When I originally sent David the link to my essay, Star Wars: A New Heap I knew he was an unlikely fan of my ideas about Star Wars. I understood what he disliked about the film's plot and the franchises influence on the world of scifi publishing. In no way, shape, or form, did I think I would change David's judgment of the movie (or even wanted to). But because he counts himself a contrarian, I hoped he would enjoy the spirit of my project. I was ecstatic when he replied to my email and have enjoyed the polite sparing of our sporadic correspondence ever since. The subject of our sparing hasn't been Star Wars, however, its been modernity and Modernism. David has made it very clear on a number of occasions that he believed that both art and architecture (but mostly architecture) had gone off the rail some time ago, and has never recovered:
Not the scientists and engineers and science fiction authors, who kept faith with Modernism as a central force for the enlightenment, but by the very communities that you most associate with "Modernism".... the artists and architects, who betrayed the movement absolutely, despicably and almost mortally, at the very level of personality. By preening and flouncing and calling themselves wizard-guru-masters, everyone from Le Corbusier to Wright to Warhol gave in to the old temptations and turned Modernist art and architecture away from the enlightenment's most fundamental notion -- modesty and accountability.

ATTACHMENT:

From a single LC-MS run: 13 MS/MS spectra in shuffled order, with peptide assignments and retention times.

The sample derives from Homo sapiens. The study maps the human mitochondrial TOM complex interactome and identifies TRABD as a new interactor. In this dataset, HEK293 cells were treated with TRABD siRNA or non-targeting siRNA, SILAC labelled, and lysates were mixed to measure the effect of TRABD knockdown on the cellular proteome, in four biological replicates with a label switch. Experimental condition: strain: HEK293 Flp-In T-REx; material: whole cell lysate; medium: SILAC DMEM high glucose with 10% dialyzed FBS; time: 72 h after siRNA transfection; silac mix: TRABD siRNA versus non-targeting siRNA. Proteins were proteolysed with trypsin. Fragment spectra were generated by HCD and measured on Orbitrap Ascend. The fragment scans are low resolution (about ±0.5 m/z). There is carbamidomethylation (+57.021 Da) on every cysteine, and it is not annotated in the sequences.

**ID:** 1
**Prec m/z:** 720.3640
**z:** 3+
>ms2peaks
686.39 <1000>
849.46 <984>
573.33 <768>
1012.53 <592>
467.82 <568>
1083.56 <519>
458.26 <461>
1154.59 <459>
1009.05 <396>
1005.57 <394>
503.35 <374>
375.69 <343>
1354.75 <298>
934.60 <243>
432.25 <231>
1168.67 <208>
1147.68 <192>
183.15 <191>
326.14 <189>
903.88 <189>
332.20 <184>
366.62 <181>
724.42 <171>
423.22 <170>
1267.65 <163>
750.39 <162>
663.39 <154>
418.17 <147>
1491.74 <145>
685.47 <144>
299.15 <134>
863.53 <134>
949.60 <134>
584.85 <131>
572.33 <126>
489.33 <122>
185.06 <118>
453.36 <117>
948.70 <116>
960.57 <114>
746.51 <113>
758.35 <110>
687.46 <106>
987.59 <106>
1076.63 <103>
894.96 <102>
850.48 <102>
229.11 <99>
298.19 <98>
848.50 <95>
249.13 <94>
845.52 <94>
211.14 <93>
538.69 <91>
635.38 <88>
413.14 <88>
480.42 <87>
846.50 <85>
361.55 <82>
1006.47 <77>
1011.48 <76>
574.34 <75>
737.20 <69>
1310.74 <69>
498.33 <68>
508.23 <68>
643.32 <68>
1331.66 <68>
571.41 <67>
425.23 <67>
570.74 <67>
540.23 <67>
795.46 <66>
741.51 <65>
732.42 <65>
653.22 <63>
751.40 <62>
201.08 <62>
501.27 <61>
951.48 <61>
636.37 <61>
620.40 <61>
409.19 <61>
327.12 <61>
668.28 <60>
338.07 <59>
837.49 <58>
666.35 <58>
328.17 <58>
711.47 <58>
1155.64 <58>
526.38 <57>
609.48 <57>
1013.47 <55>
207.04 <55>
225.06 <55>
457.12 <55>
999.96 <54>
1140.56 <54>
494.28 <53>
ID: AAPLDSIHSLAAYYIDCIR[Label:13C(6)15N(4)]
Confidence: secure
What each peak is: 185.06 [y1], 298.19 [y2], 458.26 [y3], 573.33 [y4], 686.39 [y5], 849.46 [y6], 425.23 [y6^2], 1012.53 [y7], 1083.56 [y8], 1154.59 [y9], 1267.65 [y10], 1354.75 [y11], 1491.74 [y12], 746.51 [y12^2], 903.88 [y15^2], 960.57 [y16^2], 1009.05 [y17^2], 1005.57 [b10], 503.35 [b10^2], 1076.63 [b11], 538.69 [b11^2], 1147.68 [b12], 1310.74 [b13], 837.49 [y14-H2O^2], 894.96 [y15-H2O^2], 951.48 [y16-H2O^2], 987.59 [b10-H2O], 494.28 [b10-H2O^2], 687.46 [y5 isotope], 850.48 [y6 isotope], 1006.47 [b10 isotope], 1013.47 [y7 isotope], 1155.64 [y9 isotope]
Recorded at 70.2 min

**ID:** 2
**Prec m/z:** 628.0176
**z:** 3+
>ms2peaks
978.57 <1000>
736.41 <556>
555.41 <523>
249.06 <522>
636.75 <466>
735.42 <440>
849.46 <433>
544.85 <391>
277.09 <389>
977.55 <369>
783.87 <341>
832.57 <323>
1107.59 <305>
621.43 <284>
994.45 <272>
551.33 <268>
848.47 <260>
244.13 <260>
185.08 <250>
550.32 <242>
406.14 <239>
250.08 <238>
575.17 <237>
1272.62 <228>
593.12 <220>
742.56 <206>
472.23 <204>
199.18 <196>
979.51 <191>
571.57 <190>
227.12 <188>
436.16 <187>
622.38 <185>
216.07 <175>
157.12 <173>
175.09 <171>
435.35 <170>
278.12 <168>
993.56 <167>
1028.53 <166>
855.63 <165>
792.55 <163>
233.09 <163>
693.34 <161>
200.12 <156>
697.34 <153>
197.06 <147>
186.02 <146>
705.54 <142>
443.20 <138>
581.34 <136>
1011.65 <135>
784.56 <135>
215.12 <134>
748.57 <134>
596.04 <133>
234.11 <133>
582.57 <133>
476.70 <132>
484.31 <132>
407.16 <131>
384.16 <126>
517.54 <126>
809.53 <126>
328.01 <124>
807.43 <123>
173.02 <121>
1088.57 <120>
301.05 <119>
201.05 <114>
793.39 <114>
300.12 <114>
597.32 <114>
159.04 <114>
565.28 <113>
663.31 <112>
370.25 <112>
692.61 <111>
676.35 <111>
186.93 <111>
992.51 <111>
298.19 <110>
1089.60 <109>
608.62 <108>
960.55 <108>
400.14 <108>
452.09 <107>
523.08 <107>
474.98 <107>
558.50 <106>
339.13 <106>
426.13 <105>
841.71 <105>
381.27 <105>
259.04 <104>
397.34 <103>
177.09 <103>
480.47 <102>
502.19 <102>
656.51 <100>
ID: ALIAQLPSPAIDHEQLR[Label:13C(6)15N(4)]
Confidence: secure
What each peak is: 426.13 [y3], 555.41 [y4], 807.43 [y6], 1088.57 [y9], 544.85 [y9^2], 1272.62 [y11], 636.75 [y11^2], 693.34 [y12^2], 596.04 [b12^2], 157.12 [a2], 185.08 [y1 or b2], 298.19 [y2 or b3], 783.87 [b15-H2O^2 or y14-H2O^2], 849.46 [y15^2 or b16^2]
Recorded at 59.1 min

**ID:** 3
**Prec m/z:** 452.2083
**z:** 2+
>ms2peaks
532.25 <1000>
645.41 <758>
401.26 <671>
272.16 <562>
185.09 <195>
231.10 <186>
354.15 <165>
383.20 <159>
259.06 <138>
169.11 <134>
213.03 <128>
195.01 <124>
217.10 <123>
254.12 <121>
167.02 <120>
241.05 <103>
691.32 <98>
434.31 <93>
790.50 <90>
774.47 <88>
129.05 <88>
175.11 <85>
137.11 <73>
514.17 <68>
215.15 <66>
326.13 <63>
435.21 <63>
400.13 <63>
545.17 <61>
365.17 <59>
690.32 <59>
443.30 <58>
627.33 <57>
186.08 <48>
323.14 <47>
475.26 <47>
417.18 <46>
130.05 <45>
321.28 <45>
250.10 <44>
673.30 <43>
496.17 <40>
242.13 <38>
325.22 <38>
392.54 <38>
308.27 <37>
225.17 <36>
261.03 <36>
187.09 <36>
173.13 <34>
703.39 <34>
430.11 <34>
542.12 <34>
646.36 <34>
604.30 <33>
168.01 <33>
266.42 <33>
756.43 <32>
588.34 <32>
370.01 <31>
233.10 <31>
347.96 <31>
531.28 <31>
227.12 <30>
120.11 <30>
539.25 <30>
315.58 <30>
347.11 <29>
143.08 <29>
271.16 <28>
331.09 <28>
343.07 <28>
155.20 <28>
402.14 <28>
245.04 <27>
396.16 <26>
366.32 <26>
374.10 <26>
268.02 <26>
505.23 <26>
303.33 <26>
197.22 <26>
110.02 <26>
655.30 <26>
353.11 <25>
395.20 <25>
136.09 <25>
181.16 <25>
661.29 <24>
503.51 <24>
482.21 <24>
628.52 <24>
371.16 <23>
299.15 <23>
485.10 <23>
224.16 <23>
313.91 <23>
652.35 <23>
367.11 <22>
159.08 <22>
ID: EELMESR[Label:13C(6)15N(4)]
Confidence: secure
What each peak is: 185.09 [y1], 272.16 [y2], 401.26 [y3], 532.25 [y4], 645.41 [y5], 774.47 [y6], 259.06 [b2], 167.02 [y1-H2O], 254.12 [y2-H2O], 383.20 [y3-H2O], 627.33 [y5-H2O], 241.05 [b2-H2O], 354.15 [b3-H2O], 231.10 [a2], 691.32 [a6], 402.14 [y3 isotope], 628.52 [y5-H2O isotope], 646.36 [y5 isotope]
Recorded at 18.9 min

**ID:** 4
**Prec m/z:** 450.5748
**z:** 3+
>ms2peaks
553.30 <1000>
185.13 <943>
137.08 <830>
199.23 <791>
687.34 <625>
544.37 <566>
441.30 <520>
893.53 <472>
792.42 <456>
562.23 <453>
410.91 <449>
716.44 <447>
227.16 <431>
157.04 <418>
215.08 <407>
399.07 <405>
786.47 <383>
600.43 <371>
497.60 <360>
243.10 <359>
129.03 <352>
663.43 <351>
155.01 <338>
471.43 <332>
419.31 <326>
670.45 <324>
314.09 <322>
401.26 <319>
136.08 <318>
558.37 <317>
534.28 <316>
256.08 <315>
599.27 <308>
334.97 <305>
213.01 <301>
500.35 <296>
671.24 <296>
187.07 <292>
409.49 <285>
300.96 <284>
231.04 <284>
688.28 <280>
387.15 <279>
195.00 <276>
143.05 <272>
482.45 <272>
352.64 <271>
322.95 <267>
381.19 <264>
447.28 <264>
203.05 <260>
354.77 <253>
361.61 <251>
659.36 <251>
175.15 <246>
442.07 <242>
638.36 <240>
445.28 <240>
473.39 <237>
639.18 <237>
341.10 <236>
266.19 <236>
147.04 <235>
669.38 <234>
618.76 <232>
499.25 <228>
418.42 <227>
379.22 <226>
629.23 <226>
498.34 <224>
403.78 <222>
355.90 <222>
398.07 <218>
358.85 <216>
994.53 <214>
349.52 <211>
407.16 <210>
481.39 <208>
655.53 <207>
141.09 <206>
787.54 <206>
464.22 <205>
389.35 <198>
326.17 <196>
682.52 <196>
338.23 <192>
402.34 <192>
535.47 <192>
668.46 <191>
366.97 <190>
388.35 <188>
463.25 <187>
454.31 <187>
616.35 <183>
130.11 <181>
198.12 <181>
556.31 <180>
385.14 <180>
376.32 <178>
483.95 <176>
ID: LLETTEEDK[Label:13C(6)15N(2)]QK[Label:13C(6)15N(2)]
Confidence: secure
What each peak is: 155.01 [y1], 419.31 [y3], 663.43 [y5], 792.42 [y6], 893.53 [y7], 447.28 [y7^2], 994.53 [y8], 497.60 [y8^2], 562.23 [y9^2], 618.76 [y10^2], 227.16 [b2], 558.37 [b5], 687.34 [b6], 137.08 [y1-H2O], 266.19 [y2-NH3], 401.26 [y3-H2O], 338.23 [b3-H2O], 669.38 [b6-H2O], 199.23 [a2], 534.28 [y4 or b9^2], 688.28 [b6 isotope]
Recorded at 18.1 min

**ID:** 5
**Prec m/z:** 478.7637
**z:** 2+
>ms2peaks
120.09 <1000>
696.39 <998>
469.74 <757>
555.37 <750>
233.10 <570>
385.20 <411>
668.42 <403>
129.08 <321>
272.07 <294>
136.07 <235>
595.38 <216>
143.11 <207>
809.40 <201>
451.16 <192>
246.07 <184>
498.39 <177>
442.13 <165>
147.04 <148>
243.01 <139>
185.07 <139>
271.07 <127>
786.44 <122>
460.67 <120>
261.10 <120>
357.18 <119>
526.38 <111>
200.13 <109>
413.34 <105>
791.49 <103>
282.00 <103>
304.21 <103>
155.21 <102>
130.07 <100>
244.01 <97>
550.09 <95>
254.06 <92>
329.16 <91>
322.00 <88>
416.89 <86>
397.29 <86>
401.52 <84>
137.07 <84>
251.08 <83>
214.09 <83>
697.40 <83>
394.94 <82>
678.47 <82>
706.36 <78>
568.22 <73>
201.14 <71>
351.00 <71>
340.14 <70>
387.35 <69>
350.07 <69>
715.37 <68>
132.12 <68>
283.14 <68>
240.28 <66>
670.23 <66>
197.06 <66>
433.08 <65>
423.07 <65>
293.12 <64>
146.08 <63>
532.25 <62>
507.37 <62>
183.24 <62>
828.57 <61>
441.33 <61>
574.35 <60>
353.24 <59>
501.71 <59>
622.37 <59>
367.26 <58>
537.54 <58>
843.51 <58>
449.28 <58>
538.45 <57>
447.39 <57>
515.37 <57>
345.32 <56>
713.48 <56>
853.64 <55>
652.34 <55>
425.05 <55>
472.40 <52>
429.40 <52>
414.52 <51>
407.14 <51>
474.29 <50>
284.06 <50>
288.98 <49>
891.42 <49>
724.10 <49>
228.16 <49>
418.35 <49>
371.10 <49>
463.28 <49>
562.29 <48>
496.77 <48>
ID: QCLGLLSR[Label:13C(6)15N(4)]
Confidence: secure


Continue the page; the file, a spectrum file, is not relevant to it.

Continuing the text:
In 1853, after seeing London, a city transformed by the Industrial Revolution, which offered large public parks and a complete sewer system, the new President of the Second Republic (and soon to be its Emperor) Napoléon III decided to modernize Paris. He chose Georges Eugène Haussmann, who using the powers of the authoritarian regime, built a modern underground network of sewers and freshwater aqueducts, but more famously cut a new network of wide Boulevards through the mediaeval core of Paris intended to make the city easier for authorities to control.